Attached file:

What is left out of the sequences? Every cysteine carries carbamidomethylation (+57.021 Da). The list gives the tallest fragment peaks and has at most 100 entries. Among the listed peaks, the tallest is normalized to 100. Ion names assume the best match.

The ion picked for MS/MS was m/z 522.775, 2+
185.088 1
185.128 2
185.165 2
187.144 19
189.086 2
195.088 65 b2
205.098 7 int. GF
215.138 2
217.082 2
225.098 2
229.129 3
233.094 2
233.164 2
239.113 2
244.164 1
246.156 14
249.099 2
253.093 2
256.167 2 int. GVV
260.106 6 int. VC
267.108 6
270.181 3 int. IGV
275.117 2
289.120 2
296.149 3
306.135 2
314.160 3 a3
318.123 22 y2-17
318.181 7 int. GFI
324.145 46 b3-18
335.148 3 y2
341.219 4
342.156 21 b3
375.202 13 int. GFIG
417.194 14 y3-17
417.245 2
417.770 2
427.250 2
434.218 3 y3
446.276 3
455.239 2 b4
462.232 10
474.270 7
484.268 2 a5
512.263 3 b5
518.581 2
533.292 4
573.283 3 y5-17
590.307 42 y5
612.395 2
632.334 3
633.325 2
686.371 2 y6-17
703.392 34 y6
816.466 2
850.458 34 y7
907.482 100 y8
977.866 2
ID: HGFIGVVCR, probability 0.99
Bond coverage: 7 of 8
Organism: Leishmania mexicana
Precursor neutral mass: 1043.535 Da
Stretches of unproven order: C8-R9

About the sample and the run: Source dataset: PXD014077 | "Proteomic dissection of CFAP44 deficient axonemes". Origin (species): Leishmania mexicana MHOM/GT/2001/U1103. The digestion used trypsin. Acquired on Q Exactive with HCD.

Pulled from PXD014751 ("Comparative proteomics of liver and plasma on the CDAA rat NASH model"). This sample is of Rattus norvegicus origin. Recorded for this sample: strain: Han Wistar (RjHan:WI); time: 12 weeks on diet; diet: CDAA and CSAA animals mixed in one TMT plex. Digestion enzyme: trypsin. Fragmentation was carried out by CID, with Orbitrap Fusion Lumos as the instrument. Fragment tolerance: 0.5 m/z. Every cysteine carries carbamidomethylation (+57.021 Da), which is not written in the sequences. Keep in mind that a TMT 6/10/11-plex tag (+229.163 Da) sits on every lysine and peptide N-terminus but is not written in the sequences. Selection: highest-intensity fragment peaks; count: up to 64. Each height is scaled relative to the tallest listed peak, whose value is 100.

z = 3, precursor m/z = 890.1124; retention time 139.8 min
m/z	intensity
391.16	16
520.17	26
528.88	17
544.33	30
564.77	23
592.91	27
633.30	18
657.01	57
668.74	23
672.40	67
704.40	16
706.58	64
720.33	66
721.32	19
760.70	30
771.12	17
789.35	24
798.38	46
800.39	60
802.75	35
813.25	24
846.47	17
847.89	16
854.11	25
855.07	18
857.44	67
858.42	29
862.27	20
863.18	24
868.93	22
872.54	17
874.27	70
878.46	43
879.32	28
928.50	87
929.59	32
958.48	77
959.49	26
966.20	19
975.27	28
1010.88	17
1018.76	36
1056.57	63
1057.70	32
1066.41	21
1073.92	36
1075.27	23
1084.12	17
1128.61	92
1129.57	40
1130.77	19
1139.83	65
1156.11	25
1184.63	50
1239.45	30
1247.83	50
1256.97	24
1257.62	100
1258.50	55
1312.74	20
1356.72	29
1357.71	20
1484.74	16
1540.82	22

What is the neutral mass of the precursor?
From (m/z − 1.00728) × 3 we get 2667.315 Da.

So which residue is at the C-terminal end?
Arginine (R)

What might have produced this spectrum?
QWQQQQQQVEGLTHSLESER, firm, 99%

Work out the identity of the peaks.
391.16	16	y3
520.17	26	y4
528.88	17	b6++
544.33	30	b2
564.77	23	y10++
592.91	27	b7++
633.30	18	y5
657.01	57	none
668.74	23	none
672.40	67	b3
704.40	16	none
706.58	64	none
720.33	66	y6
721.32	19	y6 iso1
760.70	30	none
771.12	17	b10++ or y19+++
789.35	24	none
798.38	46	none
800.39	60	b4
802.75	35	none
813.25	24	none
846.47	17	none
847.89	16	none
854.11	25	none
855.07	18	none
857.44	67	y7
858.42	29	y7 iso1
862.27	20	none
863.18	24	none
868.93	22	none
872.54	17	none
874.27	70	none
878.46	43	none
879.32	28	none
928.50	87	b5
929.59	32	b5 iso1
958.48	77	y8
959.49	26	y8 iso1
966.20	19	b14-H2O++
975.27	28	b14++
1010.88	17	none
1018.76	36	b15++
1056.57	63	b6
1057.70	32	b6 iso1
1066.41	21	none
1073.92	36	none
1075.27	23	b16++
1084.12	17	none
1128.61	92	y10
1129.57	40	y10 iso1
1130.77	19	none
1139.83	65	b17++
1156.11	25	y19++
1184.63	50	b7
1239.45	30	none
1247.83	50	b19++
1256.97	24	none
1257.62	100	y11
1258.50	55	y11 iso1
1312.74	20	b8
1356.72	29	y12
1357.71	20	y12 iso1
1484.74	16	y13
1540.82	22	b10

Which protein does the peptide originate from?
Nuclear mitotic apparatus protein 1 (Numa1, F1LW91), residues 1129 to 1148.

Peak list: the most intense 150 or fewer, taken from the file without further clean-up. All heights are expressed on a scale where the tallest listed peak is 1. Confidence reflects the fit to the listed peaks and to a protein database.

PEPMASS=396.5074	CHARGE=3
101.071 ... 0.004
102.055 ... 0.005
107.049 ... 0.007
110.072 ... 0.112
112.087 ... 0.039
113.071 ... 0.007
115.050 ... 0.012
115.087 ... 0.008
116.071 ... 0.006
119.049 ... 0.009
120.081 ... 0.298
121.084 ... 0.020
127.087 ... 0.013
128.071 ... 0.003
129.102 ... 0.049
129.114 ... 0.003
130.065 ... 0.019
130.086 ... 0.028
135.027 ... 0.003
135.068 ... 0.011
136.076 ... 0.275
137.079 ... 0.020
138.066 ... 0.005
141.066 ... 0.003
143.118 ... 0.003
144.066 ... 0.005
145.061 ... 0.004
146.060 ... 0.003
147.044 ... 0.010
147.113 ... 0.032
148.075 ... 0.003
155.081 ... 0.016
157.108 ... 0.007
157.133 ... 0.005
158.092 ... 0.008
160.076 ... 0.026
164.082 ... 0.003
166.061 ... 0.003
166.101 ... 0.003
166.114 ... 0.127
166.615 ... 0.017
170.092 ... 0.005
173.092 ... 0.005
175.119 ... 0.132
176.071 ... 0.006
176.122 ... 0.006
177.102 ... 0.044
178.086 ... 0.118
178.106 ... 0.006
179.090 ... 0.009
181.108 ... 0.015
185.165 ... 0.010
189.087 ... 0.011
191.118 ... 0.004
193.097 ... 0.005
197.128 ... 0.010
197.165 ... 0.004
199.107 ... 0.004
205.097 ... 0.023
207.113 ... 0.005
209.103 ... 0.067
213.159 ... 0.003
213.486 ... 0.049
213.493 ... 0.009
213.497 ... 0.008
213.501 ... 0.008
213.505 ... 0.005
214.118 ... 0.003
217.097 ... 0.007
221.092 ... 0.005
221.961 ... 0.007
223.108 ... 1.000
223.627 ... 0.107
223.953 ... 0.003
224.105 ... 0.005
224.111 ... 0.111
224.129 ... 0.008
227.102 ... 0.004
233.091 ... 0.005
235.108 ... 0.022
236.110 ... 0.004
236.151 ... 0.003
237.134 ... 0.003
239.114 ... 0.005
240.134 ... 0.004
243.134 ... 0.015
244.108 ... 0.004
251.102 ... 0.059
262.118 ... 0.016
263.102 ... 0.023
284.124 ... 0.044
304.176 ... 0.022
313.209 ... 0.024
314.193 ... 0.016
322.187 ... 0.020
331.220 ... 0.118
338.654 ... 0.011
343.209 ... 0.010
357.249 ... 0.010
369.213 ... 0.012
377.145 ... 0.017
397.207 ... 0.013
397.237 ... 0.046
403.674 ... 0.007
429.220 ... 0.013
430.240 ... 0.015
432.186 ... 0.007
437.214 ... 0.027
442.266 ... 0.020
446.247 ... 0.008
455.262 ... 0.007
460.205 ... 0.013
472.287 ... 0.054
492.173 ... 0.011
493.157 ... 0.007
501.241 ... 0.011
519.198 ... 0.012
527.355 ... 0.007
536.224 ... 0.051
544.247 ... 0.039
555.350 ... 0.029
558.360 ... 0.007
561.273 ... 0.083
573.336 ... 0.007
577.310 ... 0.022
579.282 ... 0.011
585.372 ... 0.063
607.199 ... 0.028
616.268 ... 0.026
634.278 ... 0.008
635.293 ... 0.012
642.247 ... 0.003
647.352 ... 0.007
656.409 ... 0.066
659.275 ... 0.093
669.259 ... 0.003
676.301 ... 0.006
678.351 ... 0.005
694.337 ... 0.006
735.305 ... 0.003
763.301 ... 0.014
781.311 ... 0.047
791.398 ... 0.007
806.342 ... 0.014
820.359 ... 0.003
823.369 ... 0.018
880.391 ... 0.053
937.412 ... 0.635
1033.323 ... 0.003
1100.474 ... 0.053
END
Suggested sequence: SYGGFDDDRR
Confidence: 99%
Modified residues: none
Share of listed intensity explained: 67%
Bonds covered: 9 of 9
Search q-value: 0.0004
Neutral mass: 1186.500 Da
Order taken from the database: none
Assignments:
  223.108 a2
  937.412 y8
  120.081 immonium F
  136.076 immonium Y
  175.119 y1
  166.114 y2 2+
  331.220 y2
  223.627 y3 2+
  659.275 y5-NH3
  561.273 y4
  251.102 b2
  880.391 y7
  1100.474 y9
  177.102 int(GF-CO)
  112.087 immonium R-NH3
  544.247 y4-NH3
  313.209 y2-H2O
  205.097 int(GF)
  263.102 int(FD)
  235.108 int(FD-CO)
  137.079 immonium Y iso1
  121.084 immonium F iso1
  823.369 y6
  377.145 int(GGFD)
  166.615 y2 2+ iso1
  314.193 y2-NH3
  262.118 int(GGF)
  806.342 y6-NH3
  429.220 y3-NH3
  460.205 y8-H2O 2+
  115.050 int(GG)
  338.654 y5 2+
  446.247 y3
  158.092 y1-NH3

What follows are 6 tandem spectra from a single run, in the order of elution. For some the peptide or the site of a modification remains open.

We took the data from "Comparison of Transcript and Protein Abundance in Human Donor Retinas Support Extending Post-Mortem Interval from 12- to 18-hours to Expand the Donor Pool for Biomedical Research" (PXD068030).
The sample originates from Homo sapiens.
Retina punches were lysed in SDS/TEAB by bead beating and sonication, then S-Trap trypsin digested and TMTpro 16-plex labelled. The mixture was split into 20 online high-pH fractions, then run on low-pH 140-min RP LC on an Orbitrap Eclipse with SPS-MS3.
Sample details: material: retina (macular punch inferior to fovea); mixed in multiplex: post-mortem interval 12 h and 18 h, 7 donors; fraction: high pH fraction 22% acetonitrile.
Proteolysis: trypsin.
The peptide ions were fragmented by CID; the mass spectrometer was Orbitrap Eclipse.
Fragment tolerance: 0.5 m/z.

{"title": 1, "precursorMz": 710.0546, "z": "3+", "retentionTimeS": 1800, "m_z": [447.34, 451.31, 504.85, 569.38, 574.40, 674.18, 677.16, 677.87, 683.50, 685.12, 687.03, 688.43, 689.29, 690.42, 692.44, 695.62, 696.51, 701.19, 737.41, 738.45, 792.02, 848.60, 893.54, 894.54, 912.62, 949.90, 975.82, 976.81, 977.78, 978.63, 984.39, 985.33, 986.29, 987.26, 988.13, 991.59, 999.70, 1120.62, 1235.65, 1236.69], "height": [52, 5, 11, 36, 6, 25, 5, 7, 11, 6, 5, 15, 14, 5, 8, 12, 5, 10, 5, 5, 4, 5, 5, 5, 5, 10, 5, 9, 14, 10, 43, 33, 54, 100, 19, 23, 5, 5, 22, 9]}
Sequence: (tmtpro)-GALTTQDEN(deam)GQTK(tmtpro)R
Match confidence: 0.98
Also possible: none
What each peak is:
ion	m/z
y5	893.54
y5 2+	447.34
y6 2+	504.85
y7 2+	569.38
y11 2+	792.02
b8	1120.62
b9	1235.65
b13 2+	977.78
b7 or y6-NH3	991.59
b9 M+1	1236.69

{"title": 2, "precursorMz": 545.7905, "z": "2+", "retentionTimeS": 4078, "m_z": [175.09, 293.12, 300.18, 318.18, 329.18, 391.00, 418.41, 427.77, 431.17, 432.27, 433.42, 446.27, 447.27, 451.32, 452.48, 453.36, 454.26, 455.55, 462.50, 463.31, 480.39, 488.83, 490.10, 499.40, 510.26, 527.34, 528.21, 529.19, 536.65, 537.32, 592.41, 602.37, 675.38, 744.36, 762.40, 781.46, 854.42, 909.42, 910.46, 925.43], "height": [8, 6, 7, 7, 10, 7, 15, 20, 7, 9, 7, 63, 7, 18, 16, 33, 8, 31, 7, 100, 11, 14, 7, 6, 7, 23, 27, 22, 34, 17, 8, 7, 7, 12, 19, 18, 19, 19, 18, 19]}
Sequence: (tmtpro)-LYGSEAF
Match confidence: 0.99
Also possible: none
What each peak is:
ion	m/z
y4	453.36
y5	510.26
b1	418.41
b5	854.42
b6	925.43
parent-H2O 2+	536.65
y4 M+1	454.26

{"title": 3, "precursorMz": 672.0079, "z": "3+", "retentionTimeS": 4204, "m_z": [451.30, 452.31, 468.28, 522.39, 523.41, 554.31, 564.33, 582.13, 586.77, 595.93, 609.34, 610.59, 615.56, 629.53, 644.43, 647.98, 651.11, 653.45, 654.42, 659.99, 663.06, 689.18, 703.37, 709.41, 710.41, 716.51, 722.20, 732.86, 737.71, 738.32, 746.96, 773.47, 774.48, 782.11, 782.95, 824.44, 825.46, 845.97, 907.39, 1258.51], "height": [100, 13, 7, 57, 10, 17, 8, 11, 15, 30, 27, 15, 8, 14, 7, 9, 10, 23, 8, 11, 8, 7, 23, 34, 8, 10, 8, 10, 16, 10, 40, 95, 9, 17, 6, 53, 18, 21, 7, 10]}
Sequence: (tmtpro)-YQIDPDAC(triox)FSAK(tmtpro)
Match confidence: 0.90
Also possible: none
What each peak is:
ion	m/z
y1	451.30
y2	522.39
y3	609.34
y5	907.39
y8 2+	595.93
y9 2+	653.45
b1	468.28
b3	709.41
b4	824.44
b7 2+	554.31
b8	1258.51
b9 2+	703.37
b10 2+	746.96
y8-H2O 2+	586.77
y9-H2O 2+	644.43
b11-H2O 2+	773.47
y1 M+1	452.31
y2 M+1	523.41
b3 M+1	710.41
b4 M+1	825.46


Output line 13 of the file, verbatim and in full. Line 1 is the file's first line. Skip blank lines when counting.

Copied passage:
229.129 3